If a farmer makes the choice to irrigate their corn, the next question is how much water and how often.
“Maximum water usage occurs at tasseling and silking (R1 stage),” Pate said. “However, adequate water must be available from the mid vegetative stages (V6-V8) and continue throughout the kernel filling process (R5.5).”
After the kernel filling process, irrigation should continue until the plant reaches physiological maturity. This stage is known as Rb or Black Layer. It is signified by the formation of a black layer of cells at the base of the kernel.
For more information on corn irrigation, contact your county’s Extension agent.
Recently featured in Auburn Family.
The Ag Council at the College of Agriculture held their 11th annual “Ag Week” this week. Various organizations within the college came together to host a variety of events for families and students to attend while learning about the agricultural industry.
The festivities kicked off on Monday morning when the AU Young Farmers and Block & Bridle pulled up to the Student Center Greenspace with trucks and trailers full of farm animals. The two clubs joined forces to hold a “Petting Zoo” for students, faculty and staff. The animals included an Alpaca, Llama, dairy calf, beef heifers, a sheep, and a goat.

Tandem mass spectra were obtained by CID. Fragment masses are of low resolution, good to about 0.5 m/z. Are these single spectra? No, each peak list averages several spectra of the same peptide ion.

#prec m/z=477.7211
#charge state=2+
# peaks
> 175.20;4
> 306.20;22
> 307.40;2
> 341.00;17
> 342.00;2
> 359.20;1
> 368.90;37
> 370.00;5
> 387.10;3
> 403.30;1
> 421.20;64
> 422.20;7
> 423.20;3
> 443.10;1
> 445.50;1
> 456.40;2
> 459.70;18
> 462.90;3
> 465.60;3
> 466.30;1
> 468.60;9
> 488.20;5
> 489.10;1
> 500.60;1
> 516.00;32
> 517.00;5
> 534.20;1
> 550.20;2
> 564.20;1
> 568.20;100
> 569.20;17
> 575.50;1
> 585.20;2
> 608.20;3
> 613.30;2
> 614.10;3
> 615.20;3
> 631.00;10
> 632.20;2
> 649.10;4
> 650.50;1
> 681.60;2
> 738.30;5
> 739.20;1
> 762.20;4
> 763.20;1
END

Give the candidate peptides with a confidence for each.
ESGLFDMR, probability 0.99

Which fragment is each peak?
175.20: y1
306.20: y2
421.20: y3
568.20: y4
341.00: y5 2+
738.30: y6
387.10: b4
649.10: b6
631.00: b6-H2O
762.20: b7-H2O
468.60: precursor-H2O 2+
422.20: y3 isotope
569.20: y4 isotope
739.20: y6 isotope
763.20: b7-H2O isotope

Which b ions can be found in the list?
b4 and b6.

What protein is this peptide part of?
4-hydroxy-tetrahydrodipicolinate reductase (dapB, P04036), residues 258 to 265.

Block & Bridle president, Ellen Rankins, was eager to educate students about the different animals.
“Most of these people have never seen any of these animals, let alone touched them. This event is our chance to show the public what we do in animal agriculture and start meaningful conversations with them.
Over 800 people stopped by the Petting Zoo, giving both clubs countless opportunities to spread their knowledge of agriculture.
On Tuesday afternoon, clubs and organizations set up carnival games at the ALFA Pavilion at Ag Heritage Park for the “Ag Carnival”. Families from the university and community came out for a night of food, fun and games along with a mechanical bull and bouncy house and slide.